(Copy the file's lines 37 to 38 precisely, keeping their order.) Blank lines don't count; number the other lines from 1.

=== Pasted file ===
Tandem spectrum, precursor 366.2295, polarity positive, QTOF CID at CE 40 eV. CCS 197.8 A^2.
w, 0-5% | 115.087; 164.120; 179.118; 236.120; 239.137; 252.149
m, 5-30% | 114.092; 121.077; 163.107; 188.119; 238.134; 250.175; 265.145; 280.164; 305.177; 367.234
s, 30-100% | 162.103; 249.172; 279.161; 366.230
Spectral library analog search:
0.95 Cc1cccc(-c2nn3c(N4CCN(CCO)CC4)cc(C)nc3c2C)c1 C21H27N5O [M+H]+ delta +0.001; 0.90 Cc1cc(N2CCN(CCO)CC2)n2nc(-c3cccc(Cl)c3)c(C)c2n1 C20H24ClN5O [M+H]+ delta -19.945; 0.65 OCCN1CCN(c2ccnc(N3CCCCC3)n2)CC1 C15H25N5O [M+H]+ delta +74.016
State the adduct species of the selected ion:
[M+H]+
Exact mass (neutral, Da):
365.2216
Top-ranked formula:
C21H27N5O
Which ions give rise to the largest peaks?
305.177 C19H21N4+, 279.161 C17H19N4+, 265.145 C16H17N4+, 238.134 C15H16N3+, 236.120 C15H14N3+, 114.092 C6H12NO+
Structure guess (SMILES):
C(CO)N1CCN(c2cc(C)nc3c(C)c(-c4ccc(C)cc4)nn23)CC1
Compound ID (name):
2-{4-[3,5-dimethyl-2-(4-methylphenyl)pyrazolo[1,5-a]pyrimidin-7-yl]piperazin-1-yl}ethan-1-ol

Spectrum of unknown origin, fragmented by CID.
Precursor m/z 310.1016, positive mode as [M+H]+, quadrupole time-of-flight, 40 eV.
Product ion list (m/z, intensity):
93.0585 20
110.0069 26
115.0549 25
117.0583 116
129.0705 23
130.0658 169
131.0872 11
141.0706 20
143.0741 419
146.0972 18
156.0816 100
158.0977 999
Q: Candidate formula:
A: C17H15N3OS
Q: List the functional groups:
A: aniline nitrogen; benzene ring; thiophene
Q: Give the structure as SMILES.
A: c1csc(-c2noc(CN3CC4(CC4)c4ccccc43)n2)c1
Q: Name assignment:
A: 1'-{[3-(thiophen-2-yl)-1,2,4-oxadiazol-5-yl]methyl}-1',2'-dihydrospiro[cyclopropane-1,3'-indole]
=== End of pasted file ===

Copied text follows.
A: aniline nitrogen; benzene ring; thiophene
Q: Give the structure as SMILES.